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LLVM Clang 16 Defaulting To C++17 As The Default Standard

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  • LLVM Clang 16 Defaulting To C++17 As The Default Standard

    Phoronix: LLVM Clang 16 Defaulting To C++17 As The Default Standard

    While LLVM 15.0 was just released this week with many new compiler features, a big change just merged for next spring's LLVM/Clang 16.0 release: C++17 with GNU extensions is now the default C++ and ObjectiveC++ version...

    https://www.phoronix.com/news/LLVM-C...-Default-GNU17

  • #2
    This thread's gonna be interesting. Apple, GNU Extensions, and LLVM, oh my.

    Comment


    • #3
      This is the first time I heard of Objective-C++

      That is, I didn't know an aborted fetus could also have an abortion.

      Comment


      • #4
        What's all that fuss around C++ versions ?
        I know C++ is a mess, but do people really track bazzilion C++<pick_your_version> standards ?

        This seems to never end and in some cases ever preceding calendar year of its introduction.

        Which one of those is REALLY used and us not just either academic excerscise or betatest for some future language iteration ?
        Also, it doesn't look good for the language to have so many variants appearing so fast.
        Looks like terminal itch that C++ isn't able to reach, scratching itself to death...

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        • #5
          ... this change got reverted due to many testsuite errors: https://github.com/llvm/llvm-project...799749ba184910 (... that got fixed soon after by switching some targets back to gnu14.)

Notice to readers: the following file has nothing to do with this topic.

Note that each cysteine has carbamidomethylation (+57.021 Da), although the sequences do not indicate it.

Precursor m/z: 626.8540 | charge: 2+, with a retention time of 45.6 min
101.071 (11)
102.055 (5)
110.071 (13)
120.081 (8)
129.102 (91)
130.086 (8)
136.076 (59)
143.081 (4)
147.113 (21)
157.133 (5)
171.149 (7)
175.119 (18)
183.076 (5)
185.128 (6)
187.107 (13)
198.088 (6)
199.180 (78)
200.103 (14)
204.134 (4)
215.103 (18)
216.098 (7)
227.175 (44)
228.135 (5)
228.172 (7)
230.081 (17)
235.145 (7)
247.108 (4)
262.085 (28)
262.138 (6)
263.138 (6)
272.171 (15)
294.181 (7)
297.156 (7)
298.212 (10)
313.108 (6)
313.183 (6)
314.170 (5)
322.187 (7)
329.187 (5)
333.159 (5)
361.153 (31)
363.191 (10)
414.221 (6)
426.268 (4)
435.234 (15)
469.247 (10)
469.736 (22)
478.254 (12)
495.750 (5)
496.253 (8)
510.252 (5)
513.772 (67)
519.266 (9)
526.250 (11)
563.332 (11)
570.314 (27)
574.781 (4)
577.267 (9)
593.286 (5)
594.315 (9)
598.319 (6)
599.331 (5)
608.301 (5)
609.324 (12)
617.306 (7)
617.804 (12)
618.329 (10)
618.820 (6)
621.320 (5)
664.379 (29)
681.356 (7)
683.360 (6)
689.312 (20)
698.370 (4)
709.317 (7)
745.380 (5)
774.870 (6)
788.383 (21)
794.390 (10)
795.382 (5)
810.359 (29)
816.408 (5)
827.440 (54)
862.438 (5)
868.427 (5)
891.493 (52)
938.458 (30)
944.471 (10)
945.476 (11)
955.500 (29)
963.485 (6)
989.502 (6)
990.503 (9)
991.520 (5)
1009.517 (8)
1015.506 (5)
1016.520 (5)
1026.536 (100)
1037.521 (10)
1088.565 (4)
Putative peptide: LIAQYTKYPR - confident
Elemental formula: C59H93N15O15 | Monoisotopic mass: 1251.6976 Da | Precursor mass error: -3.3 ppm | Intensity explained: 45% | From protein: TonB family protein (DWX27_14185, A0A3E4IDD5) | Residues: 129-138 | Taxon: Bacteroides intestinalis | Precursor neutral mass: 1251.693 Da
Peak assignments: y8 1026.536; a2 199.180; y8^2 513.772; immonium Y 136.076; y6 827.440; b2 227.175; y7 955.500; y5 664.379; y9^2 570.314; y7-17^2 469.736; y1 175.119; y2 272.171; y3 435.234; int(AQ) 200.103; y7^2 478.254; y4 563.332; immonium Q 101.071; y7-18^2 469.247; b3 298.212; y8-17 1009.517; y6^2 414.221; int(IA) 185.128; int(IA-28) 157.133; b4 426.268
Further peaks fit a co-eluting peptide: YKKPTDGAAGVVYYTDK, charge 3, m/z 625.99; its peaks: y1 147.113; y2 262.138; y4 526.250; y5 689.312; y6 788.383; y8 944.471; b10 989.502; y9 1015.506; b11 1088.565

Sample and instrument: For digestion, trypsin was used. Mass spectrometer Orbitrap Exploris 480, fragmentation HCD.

Last edited by ms178; 08 September 2022, 04:35 AM.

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          • #6
            Originally posted by Brane215 View Post
            What's all that fuss around C++ versions ?
            I know C++ is a mess, but do people really track bazzilion C++<pick_your_version> standards ?

            This seems to never end and in some cases ever preceding calendar year of its introduction.

            Which one of those is REALLY used and us not just either academic excerscise or betatest for some future language iteration ?
            Also, it doesn't look good for the language to have so many variants appearing so fast.
            Looks like terminal itch that C++ isn't able to reach, scratching itself to death...
            The problem with c++ is it just have to have every cool feature they see in another language...

            Comment


            • #7
              Originally posted by Brane215 View Post
              What's all that fuss around C++ versions ?
              I know C++ is a mess, but do people really track bazzilion C++<pick_your_version> standards ?

              This seems to never end and in some cases ever preceding calendar year of its introduction.

              Which one of those is REALLY used and us not just either academic excerscise or betatest for some future language iteration ?
              Also, it doesn't look good for the language to have so many variants appearing so fast.
              Looks like terminal itch that C++ isn't able to reach, scratching itself to death...